NASA's Bolden helps Purdue announce 'Systems Collaboratory'

September 28, 2015  


Purdue Collaboratory

Provost Deba Dutta, NASA administrator Charles Bolden and Abhijit Deshmukh, head of the School of Industrial Engineering, at the kickoff of the Purdue Systems Collaboratory, which is aimed at integrating multidisciplinary teaching and research stressing the "convergence of knowledge" in problem solving. (Purdue University photo/John Underwood)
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NASA administrator Charles Bolden on Friday (Sept. 25) helped kick off the Purdue Systems Collaboratory aimed at integrating multidisciplinary teaching and research stressing the "convergence of knowledge" in problem solving.

Bolden spoke at the ceremony to announce the initiative in the atrium of the Krach Leadership Center.

The Collaboratory's approach leverages Purdue's strengths in the area of complex systems.

"We are building a community from a research perspective that's looking at cross-disciplinary problems and also thinking about how we educate all of our students including the next generation of political science majors, English majors, business majors and engineering majors, to think about these kinds of problems," said Purdue Provost Deba Dutta, executive vice president for academic affairs and diversity and a professor of mechanical engineering. "Because complex systems span many disciplines and domains, finding solutions requires a convergence of knowledge from all relevant areas."

For example, properly managing a range of projects and situations from product development to natural disasters requires professionals capable of understanding and dealing with more than their own specialties.

"Political scientists contribute to understanding the human dimension of a problem," said Rosalee Clawson, professor and head of the Department of Political Science. "Take climate change, science and engineering provide us with a good understanding of the causes and negative impact of climate change but politics is where we get stuck in remedying the problem. The Systems Collaboratory, through research and student learning opportunities, will demonstrate how to see beyond the technological solution."

In addition to product development, natural disaster recovery and climate change, other examples include transportation infrastructure, food security and power resources such as nuclear facilities.

"Just trying to take care of disaster relief after a hurricane or a tornado, you need to consider how people are going to react, what they will do, what they will need the most and when they will need it," said Abhijit Deshmukh, head of the School of Industrial Engineering. "We've built power grids, we've built launch vehicles and rockets and other complex systems, but the hardest part is how to account for the human interaction. Our ability to create complex systems has far exceeded the capability to understand and manage them. What's most important is that the Systems Collaboratory drives home the concept of the convergence of knowledge - physical sciences, social sciences, arts, life sciences - which is different from what other universities are doing."

The approach is needed to both better prepare students and also tackle research projects. This collaboratory also reflects the goals of Purdue Moves, which is a range of initiatives designed to broaden the university’s global impact and enhance educational opportunities for its students while remaining affordable.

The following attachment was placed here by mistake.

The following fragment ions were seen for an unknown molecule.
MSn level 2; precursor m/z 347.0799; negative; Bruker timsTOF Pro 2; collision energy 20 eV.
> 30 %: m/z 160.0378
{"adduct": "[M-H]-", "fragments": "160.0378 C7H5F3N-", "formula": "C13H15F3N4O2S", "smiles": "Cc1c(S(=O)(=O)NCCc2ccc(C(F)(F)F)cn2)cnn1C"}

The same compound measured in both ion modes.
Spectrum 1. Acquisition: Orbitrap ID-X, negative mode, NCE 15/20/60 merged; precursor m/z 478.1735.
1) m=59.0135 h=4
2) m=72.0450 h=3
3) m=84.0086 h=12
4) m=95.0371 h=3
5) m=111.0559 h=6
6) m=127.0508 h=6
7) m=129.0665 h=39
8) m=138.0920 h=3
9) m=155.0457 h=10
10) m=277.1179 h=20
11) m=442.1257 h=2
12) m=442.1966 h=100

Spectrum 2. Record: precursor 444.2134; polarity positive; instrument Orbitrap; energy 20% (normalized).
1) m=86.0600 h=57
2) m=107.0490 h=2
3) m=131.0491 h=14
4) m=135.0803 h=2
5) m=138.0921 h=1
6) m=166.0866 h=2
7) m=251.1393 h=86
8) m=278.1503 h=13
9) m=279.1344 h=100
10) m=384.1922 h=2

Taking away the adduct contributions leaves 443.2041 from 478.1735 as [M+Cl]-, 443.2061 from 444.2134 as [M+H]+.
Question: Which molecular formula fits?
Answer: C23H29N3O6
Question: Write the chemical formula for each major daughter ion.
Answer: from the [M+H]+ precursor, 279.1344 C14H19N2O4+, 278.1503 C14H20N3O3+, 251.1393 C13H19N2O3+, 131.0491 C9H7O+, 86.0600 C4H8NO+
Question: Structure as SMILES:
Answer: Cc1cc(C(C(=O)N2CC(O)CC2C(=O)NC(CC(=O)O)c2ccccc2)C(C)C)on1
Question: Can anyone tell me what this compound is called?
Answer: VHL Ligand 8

"In the corporate world the engineering community has a hard time working with the marketing people, the financial people and others crucial to the success of a project, and so you are always trying to bridge that gap," said Dan Dumbacher, a Purdue professor of professional practice and a retired NASA engineer. "In my old world I spent a lot of time bridging the gap between the engineering world and the policymakers in Washington. Humans are invariably an essential, and often least understood, element of these systems. So understanding and integrating the human dimension is a central element of any solution."

Purdue created an honors course last fall titled "It's A Complex World" to address the problem. It was co-taught by faculty members from political science, computer science, industrial engineering and mechanical engineering.

"We had students from many different degree tracks. And the idea was to mix those, encourage interaction and get them working with each other on a problem no one person could solve by themselves," Deshmukh said. "All the students just loved that course. The feedback was extremely positive. We are trying to figure out how we can scale that one course up to a broader audience."

Through the Collaboratory, Purdue is working to create a concentration of courses, first at the graduate level, promoting the science of systems and systems thinking.

"We are also going to take advantage of courses that already exist," Dumbacher said. "Purdue is thinking about this differently than other universities. We are thinking about this from a holistic perspective. There are various attempts at other universities, where they go part of the way. The unique thing about Purdue is that we're working to make it campus-wide."

Purdue has the ideal portfolio to attack the problem, said Deshmukh.

"We are skilled at interdisciplinary research and are well-established in global collaboration networks," he said. "And we have a well-developed high performance computing capability and broad interest and expertise in systems domains. In addition, Purdue has external partners who share our passion and interest in our broader definition of systems thinking and integration." 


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